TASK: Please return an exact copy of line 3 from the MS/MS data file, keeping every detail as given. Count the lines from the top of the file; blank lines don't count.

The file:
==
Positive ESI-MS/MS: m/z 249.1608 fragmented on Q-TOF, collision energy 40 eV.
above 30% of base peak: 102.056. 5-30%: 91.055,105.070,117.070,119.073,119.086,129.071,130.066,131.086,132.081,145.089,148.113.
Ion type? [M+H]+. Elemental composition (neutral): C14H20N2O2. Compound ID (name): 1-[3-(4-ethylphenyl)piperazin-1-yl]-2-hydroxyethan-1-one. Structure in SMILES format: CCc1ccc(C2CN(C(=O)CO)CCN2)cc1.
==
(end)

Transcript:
Ion type? [M+H]+. Elemental composition (neutral): C14H20N2O2. Compound ID (name): 1-[3-(4-ethylphenyl)piperazin-1-yl]-2-hydroxyethan-1-one. Structure in SMILES format: CCc1ccc(C2CN(C(=O)CO)CCN2)cc1.